Wrangell–St. Elias is contiguous with Kluane National Park in the Yukon, Tatshenshini-Alsek Wilderness Park in British Columbia, and Glacier Bay National Park and Preserve. Together, they secure a 24-million-acre wilderness in perpetuity—an area about the size of New Hampshire, Vermont, Massachusetts, and Connecticut combined. The four parks collectively have been designated a World Heritage Site.

The McCarthy Road

Road Conditions and Attractions—60 miles. Very rough gravel road on old rail bed, but drivable by regular vehicles; open year-round. Chitina valley views, historic rail route with bridges and artifacts, Kennicott Glacier terminus.

Most visitors come to the park via the Chitina valley and the town of McCarthy. From the Edgerton Highway (AK 10) and the town of Chitina, the McCarthy Road follows the original railroad bed of the Copper River & Northwest Railroad that ran from Cordova to the Kennicott River. The road can be exceedingly rough and should be driven at modest speeds—especially if you have any doubts about your dental work. Numerous parcels of private property are found along the road and should be respected.

At Mile 13.5 an access road on the left passes through some private property to the trailheads for the Dixie Pass Trail, Kotsina Trail, and Nugget Creek Trail—starting points for extended backpack treks and mountaineering in the Wrangells. Consult the ranger in Chitina about routes and conditions.

The McCarthy Road features some historic rail bridges, including the narrow, 390-foot-high, 525-foot-long Kuskulana River Bridge, which passes over the water at Mile 16. Watch for clandestine bungy jumpers (inquire quietly in Chitina and McCarthy if you’re interested in buying a leap). Viewpoints along the way are good for driving breaks and cleaning up the shards of any fine china you were carrying.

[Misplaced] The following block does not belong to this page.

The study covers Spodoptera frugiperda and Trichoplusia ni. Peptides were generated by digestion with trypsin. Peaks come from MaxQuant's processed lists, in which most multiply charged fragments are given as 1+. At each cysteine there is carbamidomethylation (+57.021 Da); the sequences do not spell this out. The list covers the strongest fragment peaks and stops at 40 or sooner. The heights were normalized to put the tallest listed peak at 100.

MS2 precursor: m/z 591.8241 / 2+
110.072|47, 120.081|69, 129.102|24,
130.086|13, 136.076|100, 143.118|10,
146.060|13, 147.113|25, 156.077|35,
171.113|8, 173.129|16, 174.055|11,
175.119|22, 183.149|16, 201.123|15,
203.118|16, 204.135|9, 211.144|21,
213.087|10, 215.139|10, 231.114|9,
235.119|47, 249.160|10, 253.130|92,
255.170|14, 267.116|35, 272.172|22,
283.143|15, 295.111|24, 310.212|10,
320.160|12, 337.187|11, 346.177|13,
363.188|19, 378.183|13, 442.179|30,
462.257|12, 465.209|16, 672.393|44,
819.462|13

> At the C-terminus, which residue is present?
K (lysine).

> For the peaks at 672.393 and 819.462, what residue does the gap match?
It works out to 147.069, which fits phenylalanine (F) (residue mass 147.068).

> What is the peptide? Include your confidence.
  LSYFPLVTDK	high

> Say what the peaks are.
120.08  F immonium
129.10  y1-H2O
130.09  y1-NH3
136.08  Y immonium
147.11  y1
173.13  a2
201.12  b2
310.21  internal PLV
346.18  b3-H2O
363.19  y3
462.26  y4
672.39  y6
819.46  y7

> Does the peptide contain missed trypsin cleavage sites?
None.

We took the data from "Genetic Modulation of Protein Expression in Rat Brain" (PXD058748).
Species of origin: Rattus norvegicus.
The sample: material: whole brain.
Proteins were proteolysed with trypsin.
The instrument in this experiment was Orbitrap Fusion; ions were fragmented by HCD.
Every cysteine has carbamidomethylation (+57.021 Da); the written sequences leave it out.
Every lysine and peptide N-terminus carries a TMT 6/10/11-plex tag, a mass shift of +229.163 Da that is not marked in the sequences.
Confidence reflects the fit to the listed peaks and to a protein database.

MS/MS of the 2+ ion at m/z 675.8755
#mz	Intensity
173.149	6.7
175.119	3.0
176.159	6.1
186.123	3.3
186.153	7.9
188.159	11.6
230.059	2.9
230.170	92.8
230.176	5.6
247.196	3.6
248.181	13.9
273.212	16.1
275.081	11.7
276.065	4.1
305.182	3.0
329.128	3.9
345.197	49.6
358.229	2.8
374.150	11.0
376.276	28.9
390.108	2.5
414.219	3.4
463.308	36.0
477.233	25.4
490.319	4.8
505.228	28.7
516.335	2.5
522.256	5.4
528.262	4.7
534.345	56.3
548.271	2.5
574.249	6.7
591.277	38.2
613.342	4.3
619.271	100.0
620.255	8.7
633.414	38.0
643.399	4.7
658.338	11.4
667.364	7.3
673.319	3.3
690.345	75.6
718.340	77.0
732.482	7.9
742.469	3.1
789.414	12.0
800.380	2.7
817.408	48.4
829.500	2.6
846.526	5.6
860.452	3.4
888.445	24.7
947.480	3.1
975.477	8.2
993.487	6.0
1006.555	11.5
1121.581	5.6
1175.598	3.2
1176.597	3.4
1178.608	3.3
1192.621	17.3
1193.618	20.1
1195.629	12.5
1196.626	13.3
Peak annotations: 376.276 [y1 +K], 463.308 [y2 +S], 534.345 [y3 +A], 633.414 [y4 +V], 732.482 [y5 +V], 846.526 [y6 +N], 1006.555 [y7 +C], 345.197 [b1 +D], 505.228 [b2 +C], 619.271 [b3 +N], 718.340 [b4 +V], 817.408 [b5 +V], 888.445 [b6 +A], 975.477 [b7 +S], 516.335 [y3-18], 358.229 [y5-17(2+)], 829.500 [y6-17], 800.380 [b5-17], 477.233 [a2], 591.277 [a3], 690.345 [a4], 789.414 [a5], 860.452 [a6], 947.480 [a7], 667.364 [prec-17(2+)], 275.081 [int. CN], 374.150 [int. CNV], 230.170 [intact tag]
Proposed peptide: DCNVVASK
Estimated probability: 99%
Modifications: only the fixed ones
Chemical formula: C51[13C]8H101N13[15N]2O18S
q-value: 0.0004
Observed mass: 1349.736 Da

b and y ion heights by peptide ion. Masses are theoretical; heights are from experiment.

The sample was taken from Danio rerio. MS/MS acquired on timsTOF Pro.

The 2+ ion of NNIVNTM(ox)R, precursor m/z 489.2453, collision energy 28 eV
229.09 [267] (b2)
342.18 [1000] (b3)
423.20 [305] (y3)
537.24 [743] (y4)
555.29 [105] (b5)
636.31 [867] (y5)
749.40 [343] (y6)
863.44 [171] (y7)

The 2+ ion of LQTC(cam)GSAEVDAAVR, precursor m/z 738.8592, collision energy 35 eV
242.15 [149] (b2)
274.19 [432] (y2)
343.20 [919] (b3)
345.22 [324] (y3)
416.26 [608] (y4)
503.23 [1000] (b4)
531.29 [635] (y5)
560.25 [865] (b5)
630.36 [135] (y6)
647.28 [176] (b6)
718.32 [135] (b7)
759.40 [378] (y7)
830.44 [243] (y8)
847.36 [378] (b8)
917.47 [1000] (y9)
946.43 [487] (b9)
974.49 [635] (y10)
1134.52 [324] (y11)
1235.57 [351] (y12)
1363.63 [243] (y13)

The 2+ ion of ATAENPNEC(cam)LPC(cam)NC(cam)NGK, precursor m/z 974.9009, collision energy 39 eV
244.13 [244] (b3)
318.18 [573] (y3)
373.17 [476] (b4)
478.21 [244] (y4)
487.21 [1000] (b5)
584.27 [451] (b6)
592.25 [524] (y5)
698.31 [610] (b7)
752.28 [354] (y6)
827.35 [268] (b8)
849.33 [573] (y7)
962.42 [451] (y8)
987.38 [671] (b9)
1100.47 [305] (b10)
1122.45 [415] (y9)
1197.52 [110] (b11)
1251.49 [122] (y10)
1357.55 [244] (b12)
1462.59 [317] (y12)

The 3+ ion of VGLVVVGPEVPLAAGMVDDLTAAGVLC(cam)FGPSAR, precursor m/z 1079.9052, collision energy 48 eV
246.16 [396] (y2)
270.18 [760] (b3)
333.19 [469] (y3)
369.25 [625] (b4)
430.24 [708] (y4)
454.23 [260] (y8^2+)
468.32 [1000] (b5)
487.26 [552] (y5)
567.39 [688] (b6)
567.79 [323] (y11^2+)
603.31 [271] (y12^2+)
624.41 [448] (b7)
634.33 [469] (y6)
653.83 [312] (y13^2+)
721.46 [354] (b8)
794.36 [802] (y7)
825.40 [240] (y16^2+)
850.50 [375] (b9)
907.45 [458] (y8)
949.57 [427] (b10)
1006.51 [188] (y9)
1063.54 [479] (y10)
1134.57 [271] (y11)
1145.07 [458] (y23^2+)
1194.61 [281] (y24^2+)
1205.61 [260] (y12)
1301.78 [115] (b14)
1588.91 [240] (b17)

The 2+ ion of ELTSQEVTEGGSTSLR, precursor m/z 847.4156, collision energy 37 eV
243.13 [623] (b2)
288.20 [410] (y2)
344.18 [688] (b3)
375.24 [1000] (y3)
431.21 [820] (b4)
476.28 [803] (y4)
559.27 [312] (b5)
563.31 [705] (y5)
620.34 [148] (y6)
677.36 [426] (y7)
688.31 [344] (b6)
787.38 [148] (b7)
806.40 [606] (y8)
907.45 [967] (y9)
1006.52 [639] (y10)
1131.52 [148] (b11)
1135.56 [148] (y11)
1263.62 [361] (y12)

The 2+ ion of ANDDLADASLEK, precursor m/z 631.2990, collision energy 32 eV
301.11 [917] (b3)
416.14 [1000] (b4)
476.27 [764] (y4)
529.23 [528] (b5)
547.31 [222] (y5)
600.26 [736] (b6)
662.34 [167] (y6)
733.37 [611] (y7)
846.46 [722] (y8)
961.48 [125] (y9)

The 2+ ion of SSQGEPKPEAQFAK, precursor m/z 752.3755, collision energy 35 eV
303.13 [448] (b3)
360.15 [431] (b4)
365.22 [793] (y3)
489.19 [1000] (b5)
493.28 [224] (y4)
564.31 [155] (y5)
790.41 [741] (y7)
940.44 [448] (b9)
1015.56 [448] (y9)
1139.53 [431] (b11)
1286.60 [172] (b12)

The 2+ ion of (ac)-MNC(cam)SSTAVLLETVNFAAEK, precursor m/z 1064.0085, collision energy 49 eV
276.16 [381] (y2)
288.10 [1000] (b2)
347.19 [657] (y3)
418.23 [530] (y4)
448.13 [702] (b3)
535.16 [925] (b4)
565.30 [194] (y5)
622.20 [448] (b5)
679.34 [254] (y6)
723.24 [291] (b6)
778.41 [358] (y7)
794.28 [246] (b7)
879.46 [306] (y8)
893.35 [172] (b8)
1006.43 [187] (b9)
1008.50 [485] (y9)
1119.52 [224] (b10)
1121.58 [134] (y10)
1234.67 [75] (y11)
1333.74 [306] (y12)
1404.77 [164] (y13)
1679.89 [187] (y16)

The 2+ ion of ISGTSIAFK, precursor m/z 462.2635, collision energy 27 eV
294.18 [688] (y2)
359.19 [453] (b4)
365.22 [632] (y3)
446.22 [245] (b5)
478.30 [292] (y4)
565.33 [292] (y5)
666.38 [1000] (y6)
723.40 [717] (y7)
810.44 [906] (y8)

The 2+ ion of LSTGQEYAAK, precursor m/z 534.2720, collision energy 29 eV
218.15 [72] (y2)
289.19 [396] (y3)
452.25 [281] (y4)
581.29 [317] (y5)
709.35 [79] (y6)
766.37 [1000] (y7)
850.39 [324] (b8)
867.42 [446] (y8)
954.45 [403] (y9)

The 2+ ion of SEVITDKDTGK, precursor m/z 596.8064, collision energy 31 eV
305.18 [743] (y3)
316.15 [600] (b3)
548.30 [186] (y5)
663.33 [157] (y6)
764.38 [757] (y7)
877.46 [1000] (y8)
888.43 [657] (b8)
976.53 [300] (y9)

At Mile 58.2 the road ends at the source of the short Kennicott River and the foot of Kennicott Glacier, the ice of which is invisible under thick moraine. There is awkward, free parking, but it’s worth it to pay the small fee required to park in the private gravel lot by the river. Inquire about nearby camping possibilities.

To reach McCarthy, Kennicott, and beyond, visitors once had to haul themselves over the Kennicott River in a two-person hanging basket. A footbridge now makes the crossing easier if a lot less exciting. If the chance exists, take the hand-hauled basket across to see what it’s been like for McCarthy residents for so many years. All supplies either came this way or by plane during the summer months. See McCarthy and Kennicott, below, for more information on park access.